Toy Story’s story needs no introduction. It’s about toys that come to life, treat being toys like it’s their day job and otherwise each have unique personalities. Beyond that, it’s a well-told tale of getting over jealousy. It’s about two completely opposite people learning to become close friends and partners. It’s about Woody finding his way back home and regaining the trust of his co-workers. It’s about Buzz coming to terms that he’s not a real space ranger, but a really cool toy. And of course it’s about a kid who may be too obsessed with his toys.
What’s hilarious about Andy (the kid in Toy Story) is that he’s very caring about his toys. He gets distressed when they’re damaged. He takes his favourite toys everywhere he goes. He’s portrayed by the movie as a good kid. Meanwhile you’ve got his neighbor Sid, who enjoys destroying toys in as many different ways as he can. He’s portrayed as a villain, yet if anything he’s a far more normal kid than Andy. I mean, what boy doesn’t like blowing things up every now and then? I didn’t like Sid when I was a kid, but now I can’t help but feel a bit sorry for him when he’s traumatized near the end of the movie. With that said, I was kind of more like Andy as a kid (although nowhere nearly as obsessive or emotional over my toys).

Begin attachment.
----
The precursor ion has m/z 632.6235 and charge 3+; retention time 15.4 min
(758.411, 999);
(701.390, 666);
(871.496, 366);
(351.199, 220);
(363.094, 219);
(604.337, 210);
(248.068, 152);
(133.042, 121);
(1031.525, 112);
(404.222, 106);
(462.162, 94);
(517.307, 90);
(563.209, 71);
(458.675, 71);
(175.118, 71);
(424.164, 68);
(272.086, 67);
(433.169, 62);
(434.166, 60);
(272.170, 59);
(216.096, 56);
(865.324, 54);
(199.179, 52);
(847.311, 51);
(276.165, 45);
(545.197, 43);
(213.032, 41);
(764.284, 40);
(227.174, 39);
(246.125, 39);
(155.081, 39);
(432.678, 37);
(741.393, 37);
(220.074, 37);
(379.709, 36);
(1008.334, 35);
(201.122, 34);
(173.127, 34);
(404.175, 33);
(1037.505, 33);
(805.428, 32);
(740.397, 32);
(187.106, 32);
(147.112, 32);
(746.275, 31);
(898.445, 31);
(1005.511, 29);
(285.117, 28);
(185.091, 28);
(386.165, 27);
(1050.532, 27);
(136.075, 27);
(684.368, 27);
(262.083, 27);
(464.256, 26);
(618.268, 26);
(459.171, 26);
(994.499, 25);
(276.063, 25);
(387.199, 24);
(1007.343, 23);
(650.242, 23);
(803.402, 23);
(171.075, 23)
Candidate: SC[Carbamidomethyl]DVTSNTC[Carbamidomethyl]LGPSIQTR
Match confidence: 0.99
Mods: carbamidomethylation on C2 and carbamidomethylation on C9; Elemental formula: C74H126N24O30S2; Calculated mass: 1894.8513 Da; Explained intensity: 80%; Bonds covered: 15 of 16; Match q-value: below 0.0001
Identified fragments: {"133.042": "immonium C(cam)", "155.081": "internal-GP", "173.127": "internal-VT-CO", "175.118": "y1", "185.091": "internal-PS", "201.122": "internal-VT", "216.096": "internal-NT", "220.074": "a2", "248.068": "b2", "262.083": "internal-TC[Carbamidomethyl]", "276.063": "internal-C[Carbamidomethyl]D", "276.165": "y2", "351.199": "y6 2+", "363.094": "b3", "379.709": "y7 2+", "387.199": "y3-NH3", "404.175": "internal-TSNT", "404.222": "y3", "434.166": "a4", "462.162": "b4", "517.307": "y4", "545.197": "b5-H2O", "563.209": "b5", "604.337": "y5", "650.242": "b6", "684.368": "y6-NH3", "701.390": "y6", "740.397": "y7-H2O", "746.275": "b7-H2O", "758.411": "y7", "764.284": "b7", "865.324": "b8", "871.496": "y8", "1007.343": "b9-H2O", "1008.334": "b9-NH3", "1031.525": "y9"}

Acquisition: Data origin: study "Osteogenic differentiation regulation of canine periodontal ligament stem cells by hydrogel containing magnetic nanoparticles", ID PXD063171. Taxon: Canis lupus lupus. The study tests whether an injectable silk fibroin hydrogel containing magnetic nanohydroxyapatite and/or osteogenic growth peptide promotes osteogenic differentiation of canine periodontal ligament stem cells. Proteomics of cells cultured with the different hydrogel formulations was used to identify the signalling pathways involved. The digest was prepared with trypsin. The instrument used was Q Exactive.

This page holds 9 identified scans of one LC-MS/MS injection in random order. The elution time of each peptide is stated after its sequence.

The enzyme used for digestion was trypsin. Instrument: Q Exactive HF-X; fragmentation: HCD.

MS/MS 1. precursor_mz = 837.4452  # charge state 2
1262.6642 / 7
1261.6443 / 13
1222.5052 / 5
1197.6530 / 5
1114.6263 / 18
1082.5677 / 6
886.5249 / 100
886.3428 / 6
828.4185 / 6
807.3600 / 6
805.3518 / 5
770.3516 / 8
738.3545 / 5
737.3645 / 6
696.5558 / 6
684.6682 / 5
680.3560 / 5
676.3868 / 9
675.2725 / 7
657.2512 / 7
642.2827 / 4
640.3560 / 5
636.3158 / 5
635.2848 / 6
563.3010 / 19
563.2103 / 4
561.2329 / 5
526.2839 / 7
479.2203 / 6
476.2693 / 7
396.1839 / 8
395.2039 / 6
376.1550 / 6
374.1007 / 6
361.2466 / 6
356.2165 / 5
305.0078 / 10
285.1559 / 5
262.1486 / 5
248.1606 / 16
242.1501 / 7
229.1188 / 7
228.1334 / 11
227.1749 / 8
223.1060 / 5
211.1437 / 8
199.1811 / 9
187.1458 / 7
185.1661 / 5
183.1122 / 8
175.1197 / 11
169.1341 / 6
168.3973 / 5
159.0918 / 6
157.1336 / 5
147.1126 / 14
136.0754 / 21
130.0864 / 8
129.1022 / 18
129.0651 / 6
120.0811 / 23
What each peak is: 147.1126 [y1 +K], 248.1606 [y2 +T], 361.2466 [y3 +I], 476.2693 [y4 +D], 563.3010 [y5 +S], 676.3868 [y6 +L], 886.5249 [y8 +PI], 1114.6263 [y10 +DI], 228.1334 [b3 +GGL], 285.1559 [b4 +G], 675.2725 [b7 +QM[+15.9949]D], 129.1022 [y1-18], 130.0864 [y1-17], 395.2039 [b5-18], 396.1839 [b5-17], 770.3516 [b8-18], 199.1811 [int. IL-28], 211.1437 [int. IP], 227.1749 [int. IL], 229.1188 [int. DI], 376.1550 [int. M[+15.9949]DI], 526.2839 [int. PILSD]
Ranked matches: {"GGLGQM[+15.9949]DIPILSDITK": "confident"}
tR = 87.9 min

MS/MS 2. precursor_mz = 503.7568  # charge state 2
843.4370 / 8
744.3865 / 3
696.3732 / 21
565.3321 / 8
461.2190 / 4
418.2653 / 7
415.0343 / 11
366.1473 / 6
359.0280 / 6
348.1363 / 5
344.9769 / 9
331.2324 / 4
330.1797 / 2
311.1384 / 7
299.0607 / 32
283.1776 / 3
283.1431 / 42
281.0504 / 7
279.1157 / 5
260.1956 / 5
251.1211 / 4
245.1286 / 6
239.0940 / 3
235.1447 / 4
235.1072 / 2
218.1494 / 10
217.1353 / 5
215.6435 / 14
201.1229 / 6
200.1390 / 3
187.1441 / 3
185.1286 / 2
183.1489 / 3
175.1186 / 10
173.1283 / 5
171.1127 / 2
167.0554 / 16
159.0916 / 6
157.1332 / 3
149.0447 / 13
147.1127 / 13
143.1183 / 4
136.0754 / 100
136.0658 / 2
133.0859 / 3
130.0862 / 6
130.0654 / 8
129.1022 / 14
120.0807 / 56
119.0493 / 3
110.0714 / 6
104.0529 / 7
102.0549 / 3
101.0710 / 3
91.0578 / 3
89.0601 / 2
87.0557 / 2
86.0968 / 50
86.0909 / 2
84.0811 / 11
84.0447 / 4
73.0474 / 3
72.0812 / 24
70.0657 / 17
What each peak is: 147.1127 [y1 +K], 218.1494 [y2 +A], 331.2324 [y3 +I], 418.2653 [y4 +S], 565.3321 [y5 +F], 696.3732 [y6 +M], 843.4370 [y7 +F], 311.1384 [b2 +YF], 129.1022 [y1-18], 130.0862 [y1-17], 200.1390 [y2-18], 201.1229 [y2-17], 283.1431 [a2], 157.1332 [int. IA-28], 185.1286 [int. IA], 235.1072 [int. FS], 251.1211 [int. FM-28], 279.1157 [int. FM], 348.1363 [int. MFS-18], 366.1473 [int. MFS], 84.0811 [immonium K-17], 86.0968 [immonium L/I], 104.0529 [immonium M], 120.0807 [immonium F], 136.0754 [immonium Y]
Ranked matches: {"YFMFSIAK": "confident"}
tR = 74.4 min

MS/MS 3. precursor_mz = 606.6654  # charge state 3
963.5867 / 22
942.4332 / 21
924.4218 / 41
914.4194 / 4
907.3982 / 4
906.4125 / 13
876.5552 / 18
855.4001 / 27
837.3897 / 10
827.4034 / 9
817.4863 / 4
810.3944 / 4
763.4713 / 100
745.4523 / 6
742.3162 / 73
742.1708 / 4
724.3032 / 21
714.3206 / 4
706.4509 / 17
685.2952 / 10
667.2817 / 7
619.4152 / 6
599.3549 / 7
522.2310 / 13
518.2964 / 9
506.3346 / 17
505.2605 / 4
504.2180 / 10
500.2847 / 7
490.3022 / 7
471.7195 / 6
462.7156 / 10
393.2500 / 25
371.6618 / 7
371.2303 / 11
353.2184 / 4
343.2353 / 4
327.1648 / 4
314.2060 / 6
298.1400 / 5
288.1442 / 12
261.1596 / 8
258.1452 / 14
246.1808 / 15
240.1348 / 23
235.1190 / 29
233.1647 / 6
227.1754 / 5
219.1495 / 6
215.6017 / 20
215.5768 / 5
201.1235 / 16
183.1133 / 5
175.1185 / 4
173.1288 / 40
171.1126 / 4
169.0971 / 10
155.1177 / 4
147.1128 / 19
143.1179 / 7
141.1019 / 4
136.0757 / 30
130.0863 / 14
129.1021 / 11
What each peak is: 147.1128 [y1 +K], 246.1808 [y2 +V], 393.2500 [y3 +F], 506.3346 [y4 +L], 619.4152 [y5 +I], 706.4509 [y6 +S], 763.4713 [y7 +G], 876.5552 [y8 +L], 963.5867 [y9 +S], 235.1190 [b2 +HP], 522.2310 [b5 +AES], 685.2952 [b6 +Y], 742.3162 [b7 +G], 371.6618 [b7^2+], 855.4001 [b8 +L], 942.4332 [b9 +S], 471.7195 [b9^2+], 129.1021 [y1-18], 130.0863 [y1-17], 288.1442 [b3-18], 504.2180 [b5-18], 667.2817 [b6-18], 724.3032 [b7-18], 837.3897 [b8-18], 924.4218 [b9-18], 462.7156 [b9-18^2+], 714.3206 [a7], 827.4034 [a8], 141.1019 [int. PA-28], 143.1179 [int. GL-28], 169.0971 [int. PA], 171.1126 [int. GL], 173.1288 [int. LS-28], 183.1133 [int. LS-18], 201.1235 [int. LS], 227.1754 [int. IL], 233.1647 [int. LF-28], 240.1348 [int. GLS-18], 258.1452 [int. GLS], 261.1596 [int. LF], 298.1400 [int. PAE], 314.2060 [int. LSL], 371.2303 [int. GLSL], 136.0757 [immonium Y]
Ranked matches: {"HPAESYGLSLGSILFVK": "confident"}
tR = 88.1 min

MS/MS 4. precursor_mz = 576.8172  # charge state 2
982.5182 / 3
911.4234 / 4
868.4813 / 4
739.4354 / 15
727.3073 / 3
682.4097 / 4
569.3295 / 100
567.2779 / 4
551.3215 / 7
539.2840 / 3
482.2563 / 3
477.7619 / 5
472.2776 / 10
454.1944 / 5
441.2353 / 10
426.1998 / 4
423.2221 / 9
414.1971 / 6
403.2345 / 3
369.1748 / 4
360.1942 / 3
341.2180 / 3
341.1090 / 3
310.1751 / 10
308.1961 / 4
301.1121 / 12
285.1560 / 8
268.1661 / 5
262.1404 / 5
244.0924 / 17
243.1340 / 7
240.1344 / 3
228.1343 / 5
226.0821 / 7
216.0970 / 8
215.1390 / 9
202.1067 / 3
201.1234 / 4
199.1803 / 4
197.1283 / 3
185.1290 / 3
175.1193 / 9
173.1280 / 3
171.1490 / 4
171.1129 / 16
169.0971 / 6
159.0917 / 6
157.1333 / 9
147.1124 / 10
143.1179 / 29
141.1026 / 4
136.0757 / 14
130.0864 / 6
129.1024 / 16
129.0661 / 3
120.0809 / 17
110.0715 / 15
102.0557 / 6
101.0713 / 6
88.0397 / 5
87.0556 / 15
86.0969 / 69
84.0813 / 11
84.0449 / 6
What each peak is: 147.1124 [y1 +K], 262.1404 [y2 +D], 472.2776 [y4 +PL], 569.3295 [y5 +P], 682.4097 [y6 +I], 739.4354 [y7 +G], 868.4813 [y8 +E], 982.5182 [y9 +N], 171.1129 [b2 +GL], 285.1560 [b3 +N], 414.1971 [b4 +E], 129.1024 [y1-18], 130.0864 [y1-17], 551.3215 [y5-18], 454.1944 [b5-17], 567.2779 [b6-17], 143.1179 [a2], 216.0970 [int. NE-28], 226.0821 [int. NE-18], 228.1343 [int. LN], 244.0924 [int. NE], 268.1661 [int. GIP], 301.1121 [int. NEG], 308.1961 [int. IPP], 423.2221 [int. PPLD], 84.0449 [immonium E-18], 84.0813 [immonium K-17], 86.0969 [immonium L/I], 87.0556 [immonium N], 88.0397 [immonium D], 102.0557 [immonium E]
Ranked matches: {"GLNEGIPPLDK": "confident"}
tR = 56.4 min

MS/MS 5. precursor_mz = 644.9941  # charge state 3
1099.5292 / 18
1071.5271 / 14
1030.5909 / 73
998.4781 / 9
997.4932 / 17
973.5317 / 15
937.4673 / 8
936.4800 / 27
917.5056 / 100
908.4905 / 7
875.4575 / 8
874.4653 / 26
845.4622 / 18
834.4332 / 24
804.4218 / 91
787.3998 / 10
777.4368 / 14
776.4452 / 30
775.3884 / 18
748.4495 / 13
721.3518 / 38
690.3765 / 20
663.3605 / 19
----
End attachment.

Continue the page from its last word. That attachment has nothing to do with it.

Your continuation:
Pixar needed to fight to get this movie made, and there were multiple kinds of struggles along the way. But in the end, Toy Story changed the animation business almost as much as Snow White and the Seven Dwarfs did. It introduced the world to an entirely new kind of animation, while also telling a genuinely heartfelt story about likeable characters. The movie didn’t do well because computer animation as new and fascinating. If it wasn’t a good movie, then it probably wouldn’t have been received very well. It could have tainted the entire CGI medium, and then we’d still be in an era of traditional animation being king. Regardless about how you feel about Toy Story itself, John Lasseter after the recent allegations or how Pixar doesn’t have the near perfect track record that it used to have, there’s no denying Pixar’s impact on the industry. And it all started with Toy Story.
Next up is A Bugs Life, followed by Toy Story 2 and Monster’s Inc. I’m really looking forward to the rest of this blogathon. Even if the overall quality will slowly drop over time, there are works of genius spread evenly throughout their catalogue. And even Pixar’s bad movies are usually better than average animated features.